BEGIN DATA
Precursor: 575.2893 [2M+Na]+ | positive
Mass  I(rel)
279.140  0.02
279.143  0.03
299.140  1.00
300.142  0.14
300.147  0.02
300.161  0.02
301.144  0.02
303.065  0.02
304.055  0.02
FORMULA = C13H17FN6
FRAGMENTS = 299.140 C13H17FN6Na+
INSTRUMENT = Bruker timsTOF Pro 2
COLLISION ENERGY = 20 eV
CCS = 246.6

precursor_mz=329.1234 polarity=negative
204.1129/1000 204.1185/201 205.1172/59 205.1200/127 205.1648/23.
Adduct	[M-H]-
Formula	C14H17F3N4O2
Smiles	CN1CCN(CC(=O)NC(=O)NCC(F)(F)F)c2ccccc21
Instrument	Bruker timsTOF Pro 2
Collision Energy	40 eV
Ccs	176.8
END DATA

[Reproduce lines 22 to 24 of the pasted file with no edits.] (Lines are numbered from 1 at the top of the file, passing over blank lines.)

Instrument	Bruker timsTOF Pro 2
Collision Energy	40 eV
Ccs	176.8